Tinba Malware Watches Mouse Movements, Screen Activity to Avoid Sandbox Detection

IT security programs would probably be much worse than they are without sandboxes, which isolate programs to prevent them from being infected by hackers. A recent analysis of the Tinba malware, however, indicated that cybercriminals are getting better at monitoring users’ every movement to evade sandboxes entirely.

F-Secure researchers showed how a sample of Tinba was taking advantage of two different application programming interfaces (APIs) to avoid sandbox detection. This includes using an API called GetForeGroundWindow to look for changes in open windows on a given machine. That way, once a user has moved away from a sandbox window, for example, it would execute a runtime to infect the machine. Another API, GetCursorPos, would work similarly in monitoring the movement of a mouse. F-Secure said Tinba then looks at whether the machine it is trying to infect has enough space to run the malware.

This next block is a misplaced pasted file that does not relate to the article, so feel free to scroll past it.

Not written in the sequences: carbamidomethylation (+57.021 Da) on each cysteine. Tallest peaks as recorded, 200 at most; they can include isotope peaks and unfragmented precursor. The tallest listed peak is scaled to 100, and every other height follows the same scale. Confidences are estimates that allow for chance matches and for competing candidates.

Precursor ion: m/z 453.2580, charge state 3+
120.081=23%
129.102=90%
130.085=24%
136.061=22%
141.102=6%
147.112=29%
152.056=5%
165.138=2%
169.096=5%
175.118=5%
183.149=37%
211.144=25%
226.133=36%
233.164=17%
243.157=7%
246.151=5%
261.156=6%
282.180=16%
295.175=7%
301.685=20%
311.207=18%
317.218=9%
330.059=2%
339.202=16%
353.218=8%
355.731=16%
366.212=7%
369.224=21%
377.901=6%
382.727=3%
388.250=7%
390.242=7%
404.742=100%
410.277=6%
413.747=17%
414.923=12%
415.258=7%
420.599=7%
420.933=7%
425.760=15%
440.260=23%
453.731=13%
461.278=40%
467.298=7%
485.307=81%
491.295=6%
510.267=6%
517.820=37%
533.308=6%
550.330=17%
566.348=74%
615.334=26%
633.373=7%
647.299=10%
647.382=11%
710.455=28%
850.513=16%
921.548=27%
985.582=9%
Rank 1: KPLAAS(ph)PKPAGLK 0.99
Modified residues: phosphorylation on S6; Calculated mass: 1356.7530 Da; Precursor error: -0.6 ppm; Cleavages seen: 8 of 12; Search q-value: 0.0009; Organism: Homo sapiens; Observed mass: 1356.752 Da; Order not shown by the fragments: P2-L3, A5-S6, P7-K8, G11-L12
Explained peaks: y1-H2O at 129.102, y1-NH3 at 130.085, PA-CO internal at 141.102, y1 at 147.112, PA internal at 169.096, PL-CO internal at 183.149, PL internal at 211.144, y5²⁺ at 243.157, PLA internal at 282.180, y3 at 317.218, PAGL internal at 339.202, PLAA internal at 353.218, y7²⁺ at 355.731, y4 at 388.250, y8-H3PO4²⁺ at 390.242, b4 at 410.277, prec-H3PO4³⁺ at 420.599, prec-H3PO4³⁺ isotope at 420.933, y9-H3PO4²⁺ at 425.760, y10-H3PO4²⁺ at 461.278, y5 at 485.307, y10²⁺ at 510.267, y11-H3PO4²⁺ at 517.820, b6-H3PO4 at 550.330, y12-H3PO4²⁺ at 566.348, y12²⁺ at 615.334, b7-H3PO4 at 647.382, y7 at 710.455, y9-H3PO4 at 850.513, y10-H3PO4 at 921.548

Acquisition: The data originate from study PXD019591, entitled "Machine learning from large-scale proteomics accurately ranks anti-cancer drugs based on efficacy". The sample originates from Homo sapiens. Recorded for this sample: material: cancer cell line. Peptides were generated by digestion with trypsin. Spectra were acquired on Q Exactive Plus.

The research is just more proof that Tinba is among the most sophisticated and innovative pieces of malware from the last few years. First discovered in 2012 and primarily aimed at the financial services sector, it has proven deadly effective in stealing data, including banking credentials and credit card information. Around the middle of 2014, Threatpost and others reported that the source code for the malware was making the rounds via an underground forum. That may have allowed an even wider range of hackers to tinker with it and develop anti-sandboxing techniques.

Perhaps even more concerning, Tinba has been growing not only in its capabilities, but also its reach. Although it reportedly began by infecting machines in smaller countries, last fall SC Magazine said it was spreading into U.S. financial institutions.

Even before exploiting APIs to avoid sandboxes, the malware was already difficult to detect, taking up only 20 KB — they don’t call it “tiny banker” for nothing. In fact, early reports of Tinba on sites like Techworld suggested that its status as such a small Trojan was one of the reasons it was able to infiltrate what are normally highly secure environments. As the years go by, CISOs and their teams are no doubt more alert, which is why tracking mouse movements and window activity may be more important. After all, even in IT security, size isn’t everything.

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Shane Schick

Writer & Editor

Shane Schick is a writer, editor and speaker who focuses on how information technology creates business value. He lives...